Coming to fill the gap are millennials (those entering adulthood early this century) — primarily women. Unfortunately, not enough of the newbies will be on board to fill the gap, much less keep up with expected growing demand. Partly to blame for the lower numbers of specialists entering the field is the continual decline in funding from the government-funded National Institutes of Health (NIH) over nearly the past two decades.
As a result, get ready for an even worse shortage of full-time equivalent (FTE) rheumatologists in the coming years (see chart), and the treatment delays that come with it.
Eerily on cue while I was writing this, my rheumatologist’s office called to ask if I’d be willing to postpone my upcoming appointment by a month because their usually overbooked schedule was overflowing (my doctor comes to our area only once per month). Sigh.
Source: Deal C, Bolster MB, Hausmann JS, Battafarano D, Monrad S, Ditmyer M. 2015 ACR/ARHP Workforce Study (WFS): Adult Rheumatology Specialists in the United States: Effect of Gender and Generation [abstract]. Arthritis Rheumatol. 2016; 68 (suppl 10). https://acrabstracts.org/abstract/2015-acrarhp-workforce-study-wfs-adult-rheumatology-specialists-in-the-united-states-effect-of-gender-and-generation/. Accessed October 29, 2018.
4. Private foundations and businesses will step up efforts to attract doctors and researchers to rheumatology.
Fortunately, help in the form of private dollars is on the way.
Most notably, the largest provider of private nonprofit foundation rheumatology grants in America, the Rheumatology Research Foundation (RRF, which is associated with the ACR), recently announced its new “Leading Boldly” campaign. It’s described as the RRF’s “most ambitious fundraising campaign, with a goal of raising $75 million over five years.” Help spread the word and learn more.
There are many other important privately funded supporters of rheumatology research and education out there, including the Arthritis Foundation, the Arthritis National Research Foundation, the Alliance for Lupus Research, and many others. They all would probably love your support. Consider a gift if you can, or put them on your holiday wish list.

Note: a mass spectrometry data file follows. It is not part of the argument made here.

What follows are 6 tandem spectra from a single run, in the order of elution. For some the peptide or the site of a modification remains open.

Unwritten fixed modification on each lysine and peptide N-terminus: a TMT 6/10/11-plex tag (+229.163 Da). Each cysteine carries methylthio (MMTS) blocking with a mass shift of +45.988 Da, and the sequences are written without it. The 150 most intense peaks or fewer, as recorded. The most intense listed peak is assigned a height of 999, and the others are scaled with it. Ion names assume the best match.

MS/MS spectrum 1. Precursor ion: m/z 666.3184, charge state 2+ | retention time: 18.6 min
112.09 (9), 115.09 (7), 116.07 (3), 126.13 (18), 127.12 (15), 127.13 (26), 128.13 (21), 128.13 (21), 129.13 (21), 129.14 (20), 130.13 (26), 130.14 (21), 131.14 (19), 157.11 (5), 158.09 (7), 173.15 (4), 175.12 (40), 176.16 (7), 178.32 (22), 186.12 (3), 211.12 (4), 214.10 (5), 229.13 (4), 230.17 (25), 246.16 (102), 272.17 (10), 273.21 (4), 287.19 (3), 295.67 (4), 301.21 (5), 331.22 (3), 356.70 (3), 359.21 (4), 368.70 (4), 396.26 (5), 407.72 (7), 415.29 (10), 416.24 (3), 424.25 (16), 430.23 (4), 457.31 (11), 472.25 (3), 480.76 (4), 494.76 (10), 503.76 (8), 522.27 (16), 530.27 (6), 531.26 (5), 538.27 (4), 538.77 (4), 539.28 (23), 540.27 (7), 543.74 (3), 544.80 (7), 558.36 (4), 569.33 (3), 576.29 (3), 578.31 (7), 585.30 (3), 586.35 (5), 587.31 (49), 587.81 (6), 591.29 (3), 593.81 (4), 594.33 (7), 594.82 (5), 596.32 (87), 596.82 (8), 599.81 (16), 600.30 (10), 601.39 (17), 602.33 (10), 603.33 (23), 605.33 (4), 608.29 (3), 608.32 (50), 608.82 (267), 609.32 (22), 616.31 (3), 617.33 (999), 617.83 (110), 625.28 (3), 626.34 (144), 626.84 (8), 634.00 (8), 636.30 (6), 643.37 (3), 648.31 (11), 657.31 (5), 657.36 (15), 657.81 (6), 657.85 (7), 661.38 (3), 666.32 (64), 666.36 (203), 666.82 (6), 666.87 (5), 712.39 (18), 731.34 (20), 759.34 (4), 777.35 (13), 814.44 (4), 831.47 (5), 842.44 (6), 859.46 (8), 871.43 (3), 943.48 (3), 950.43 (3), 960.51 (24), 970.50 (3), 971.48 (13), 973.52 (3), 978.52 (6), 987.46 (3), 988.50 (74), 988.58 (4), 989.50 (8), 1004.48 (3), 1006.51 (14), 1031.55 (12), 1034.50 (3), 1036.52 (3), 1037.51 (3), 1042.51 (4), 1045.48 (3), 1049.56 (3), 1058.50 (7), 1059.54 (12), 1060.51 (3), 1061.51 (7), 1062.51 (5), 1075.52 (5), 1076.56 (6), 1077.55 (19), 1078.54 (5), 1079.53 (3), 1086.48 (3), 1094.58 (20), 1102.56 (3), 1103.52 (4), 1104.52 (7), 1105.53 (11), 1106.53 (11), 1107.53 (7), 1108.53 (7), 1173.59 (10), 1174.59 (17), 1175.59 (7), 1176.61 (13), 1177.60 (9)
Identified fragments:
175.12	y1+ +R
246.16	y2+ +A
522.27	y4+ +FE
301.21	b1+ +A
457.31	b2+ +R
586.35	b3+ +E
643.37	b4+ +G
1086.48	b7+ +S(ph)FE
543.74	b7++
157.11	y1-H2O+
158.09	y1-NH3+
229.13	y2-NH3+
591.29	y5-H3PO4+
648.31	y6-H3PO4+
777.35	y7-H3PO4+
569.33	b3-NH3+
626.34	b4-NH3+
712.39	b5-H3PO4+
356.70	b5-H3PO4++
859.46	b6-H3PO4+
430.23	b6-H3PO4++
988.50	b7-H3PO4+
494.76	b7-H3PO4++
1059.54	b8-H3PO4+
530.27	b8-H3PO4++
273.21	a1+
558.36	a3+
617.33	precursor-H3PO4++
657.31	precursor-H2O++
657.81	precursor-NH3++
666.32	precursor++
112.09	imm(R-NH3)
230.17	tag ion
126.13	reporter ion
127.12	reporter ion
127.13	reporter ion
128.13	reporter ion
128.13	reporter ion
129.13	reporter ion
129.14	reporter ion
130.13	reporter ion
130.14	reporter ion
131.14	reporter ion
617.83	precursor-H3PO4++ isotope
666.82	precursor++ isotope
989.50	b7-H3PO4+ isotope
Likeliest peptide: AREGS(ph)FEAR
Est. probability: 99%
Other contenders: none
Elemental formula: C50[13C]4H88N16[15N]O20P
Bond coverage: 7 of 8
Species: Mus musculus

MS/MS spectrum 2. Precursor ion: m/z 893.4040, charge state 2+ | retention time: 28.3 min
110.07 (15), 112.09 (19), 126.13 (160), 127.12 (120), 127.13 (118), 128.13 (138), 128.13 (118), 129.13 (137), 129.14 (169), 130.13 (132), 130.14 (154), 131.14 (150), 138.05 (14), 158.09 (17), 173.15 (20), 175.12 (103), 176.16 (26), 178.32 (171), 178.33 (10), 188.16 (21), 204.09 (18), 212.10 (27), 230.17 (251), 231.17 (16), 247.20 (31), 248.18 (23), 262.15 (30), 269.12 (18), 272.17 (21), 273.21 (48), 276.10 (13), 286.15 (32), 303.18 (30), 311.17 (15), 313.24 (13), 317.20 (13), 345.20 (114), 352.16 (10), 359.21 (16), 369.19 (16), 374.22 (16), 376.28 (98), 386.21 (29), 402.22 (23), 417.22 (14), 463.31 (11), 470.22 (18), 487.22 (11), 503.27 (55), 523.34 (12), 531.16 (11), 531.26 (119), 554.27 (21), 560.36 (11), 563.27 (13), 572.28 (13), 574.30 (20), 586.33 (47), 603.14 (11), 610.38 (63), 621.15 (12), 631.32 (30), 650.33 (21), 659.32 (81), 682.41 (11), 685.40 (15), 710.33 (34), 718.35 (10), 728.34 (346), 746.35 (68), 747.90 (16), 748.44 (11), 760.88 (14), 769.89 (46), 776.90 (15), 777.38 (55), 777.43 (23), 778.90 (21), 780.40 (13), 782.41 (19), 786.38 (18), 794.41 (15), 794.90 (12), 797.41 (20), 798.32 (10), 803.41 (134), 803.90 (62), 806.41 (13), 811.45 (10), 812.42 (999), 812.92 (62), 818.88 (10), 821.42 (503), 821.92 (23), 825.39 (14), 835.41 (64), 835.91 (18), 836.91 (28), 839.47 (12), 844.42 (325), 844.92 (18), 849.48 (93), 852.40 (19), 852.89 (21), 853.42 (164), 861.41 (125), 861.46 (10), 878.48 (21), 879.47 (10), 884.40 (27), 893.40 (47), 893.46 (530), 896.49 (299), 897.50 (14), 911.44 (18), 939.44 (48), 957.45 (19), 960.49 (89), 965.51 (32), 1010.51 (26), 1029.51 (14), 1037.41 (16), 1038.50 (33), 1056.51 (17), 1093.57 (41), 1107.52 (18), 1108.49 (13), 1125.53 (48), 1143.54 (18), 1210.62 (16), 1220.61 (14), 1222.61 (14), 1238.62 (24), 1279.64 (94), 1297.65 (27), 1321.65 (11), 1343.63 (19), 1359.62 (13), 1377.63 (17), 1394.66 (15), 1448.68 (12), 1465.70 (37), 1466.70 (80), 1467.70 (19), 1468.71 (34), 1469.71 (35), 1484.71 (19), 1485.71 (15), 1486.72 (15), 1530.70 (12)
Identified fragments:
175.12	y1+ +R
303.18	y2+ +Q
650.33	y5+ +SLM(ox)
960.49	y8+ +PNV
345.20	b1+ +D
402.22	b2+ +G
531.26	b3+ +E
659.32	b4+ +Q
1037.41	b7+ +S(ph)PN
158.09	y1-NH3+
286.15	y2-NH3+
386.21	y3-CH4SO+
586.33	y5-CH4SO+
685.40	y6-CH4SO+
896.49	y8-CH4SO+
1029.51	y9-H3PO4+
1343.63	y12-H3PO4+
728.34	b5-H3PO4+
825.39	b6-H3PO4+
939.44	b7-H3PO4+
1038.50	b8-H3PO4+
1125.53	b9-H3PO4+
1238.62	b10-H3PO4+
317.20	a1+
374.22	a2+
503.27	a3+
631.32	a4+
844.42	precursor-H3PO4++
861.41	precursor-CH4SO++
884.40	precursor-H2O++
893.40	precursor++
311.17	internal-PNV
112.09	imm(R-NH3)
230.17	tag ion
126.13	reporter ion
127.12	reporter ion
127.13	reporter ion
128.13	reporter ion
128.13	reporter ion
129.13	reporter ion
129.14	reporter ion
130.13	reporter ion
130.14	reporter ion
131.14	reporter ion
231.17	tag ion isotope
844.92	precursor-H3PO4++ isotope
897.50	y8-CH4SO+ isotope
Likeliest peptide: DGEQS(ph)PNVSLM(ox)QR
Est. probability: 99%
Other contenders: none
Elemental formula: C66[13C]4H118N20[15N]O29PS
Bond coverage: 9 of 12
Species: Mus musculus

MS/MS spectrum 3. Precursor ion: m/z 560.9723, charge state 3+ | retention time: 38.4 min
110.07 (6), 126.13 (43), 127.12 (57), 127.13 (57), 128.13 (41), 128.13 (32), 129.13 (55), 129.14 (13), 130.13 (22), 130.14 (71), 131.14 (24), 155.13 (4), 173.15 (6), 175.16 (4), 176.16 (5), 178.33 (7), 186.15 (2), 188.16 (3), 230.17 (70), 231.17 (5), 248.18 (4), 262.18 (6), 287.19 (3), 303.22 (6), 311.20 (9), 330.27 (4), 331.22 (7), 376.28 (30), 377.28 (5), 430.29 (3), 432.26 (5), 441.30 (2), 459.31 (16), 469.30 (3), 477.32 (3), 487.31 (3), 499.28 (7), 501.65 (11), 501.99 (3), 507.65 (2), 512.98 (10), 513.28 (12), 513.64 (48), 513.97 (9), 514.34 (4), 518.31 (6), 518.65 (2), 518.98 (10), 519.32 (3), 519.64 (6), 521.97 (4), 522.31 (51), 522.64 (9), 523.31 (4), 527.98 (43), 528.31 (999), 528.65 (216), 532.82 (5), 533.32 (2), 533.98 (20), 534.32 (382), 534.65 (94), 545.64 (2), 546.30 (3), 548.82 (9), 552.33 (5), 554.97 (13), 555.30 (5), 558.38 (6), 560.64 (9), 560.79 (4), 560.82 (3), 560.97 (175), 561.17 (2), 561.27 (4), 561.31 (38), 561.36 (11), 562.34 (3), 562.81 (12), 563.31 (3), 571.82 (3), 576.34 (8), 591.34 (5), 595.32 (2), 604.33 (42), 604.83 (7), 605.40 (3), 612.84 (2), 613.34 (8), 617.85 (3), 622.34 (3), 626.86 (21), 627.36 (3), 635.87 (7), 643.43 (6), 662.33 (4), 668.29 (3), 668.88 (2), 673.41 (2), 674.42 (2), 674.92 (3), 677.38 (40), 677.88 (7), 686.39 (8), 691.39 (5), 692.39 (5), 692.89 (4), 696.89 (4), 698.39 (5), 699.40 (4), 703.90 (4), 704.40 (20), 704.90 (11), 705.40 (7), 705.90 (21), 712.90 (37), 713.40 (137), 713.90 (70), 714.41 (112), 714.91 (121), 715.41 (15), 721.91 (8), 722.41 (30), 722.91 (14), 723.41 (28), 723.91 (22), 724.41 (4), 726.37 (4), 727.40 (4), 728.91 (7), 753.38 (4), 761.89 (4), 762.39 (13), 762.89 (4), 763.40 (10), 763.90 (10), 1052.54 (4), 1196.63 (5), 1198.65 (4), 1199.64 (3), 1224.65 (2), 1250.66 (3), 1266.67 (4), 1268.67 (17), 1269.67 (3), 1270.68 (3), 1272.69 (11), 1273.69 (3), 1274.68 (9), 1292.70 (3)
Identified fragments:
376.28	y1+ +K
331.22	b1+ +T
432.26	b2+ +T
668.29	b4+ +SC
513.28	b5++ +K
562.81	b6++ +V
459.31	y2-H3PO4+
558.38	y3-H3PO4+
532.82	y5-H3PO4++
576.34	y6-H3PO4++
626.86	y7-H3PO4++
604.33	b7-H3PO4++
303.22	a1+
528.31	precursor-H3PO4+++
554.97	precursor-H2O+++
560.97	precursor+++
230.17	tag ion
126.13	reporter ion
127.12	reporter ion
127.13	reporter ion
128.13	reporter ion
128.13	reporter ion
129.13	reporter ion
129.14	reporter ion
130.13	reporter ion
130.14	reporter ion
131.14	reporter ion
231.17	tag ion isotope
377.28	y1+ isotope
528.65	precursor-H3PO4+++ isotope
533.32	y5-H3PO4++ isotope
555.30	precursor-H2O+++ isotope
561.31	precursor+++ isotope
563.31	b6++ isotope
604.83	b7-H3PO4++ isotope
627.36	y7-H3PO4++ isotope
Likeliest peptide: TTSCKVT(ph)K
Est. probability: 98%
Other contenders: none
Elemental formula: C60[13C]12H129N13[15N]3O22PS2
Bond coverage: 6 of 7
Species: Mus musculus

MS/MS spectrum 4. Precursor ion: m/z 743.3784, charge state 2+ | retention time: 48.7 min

Foundations also are teaming up with pharmaceutical companies and the government to leverage their efforts. One notable current collaboration to keep an eye on is the Accelerating Medicines Partnership for Rheumatoid Arthritis and Systemic Lupus Erythematosus (AMP RA/SLE), spearheaded by the NIH’s National Institute of Arthritis and Musculoskeletal and Skin Diseases (NIAMS). This collaboration of big pharma, private foundations, and the NIH is ambitiously aiming to find new targets for therapies — and fast. As part of the process, it’s using an “all hands on deck” approach by making its extensive data available to qualified researchers. Game on.
5. Technology will play an increasing role in health care, driven by worker shortages, rising costs, and vast amounts of electronic health data.
More money driving research and training is great, but it will likely not be enough to address the scarcity of rheumatologists and ever-higher costs of care in the near future. So, like in so many other industries, the tech sector is stepping up.
Consider this scenario: Your doctor or clinic might electronically gather your test results, patient-reported outcome measures (from an app like ArthritisPower) and vitals from wearable health tracking devices or smart watches. Algorithms may determine if you need to see a specialist or can get by with a chat with a nurse or physician’s assistant. Then, you connect with your provider in real time via a live video session to take a look at you, discuss how you’re doing, and decide what, if any changes, you need in your treatment plan.
Having trouble getting in to see the rheumatologist? All this technology may make your primary care provider more comfortable monitoring rheumatology diseases and medications, with the help of databases that provide recommendations for your specific health picture.
Well, those are my top five, for now. But in the near future, I expect (and hope) other important issues will get more attention: addressing the expensive and ever-increasing cost of health care for chronic conditions; better inclusion of minorities and under-represented groups in research; and increased focus on less-studied, rarer diseases, including ankylosing spondylitis, lupus, and more.
And while we’re at it, one more request: golf carts at the ACR Annual Meeting to shuttle weary patients across the enormous convention complex. Who knows how much more we could report back to you if we didn’t have so much trouble getting around?
Learn About More Rheumatology Research Breakthroughs
Follow our latest ACR meeting coverage to read about the research findings that could affect your treatment, lifestyle, and overall health.
Get Involved with Patient-Centered Arthritis Research
If you are diagnosed with arthritis or another musculoskeletal health condition, we encourage you to participate in future studies by joining CreakyJoints’ patient research registry, ArthritisPower. ArthritisPower is the first ever patient-led, patient-centered research registry for joint, bone, and inflammatory skin conditions. You can use ArthritisPower to track your disease symptoms, share patterns with your doctor, and participate in voluntary research studies. Learn more here.